In her series Observatoire, from 2013 to 2014, she collaged the photographs of the details of concrete buildings into a uniform surface, created photo-objects of imaginary architecture from them, which she then placed in selected landscapes and photographed them as part of the latter. These then became subjects of final photographs, while nature took on the role of backdrop.

Noémie Goudal: from the series Observatoires, Observatoire VIII, 2014. Courtesy of the artist.
Noémie Goudal: from the series Observatoires, Observatoire VIII, 2014. Courtesy of the artist.

Through Goudal’s evolving practice, the backdrop is no longer intended as a background, but becomes in itself a subject of portraiture. This also saw the disappearance of people from her photographs. They were replaced with photographic objects within the emptied landscapes, which are becoming increasingly grander and surreal (Towers, 2014). In the series In Search of the First Line, 2014, she reverses her game and focuses on the perception of the perspectives of the architecture of indoor spaces. By using backdrops in abandoned factory halls, she creates a fictitious but logical continuation of the premises.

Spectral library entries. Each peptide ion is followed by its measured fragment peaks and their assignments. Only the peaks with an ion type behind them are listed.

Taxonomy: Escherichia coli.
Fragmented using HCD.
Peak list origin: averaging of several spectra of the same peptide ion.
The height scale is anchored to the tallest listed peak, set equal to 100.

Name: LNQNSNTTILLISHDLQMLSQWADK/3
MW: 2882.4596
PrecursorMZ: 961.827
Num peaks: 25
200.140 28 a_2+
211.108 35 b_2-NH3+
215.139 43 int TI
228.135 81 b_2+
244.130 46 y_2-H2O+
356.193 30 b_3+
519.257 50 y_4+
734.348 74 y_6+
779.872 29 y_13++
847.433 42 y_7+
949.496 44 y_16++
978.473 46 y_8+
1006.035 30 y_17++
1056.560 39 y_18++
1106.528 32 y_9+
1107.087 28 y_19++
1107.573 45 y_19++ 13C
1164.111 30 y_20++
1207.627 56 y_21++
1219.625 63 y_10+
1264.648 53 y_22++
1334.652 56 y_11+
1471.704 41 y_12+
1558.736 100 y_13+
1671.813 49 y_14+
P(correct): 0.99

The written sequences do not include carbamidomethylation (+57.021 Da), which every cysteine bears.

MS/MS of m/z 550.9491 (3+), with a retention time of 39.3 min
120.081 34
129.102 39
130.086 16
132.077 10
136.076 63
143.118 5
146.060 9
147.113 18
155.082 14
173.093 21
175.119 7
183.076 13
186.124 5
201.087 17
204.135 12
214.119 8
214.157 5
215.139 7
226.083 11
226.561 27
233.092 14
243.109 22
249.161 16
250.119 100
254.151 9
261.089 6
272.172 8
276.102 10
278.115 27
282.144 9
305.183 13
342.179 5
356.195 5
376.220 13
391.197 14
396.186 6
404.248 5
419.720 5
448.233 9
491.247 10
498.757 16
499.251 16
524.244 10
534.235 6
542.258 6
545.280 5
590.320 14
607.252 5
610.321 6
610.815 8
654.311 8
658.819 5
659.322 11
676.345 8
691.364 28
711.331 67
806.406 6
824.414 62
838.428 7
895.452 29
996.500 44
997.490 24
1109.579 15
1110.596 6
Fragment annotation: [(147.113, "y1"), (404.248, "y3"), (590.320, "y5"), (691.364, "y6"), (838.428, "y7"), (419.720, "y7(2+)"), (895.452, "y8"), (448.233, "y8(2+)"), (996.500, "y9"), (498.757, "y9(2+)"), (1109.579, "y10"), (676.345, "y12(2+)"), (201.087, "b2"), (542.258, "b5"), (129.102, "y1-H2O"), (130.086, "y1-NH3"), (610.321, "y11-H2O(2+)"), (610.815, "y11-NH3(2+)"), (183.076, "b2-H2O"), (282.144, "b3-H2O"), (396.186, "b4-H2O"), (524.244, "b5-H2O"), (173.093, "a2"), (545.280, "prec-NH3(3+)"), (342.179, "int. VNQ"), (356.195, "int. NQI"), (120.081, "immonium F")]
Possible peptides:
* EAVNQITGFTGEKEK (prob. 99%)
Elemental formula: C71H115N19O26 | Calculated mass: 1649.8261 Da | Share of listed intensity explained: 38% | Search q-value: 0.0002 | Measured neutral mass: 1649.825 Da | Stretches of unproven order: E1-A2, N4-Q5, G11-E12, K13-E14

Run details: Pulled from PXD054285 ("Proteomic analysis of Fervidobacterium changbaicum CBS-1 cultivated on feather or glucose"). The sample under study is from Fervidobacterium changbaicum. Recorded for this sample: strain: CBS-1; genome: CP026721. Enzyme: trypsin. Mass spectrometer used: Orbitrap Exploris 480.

Noémie Goudal: from the series Towers, Tower II, 2015. Courtesy of the artist.
Noémie Goudal: from the series Towers, Tower II, 2015. Courtesy of the artist.
Noémie Goudal: In Search of the First Line III, 2014. Courtesy of the artist.
Noémie Goudal: In Search of the First Line III, 2014. Courtesy of the artist.

On finished photos printed in large formats, the artist leaves details such as ropes, visibly folded cardboard, fusion points. When the viewer finds “mistakes,” he/she begins to understand the process and starts questioning the reality of what he/she sees. Sometimes “odd-ones-out” are places inside the series – photos that are just photos and do not document any installations and only depict the existing reality. With such examples, the artist uses inverse logic to draw the viewer’s attention to what is real and what is fiction. She does not use Photoshop but manipulates the images analogously. In terms of the number of people involved in production and long-lasting preparations for a single shot (Southern Light Stations, 2015), her projects are becoming grander, almost like film productions.

Noémie Goudal: from the series Southern Light Stations, Station I, 2015. Courtesy of the artist.
Noémie Goudal: from the series Southern Light Stations, Station I, 2015. Courtesy of the artist.

In her most recent practice, she draws attention to the increasingly worrying effects of climate change through the medium of photography. In her Pressure project, she photographed the slopes of the Rhône glacier in Switzerland. The photo was then printed on paper, which melts in water, and placed precisely in front of the photographed landscape, thus documenting the symbolic process of “melting.”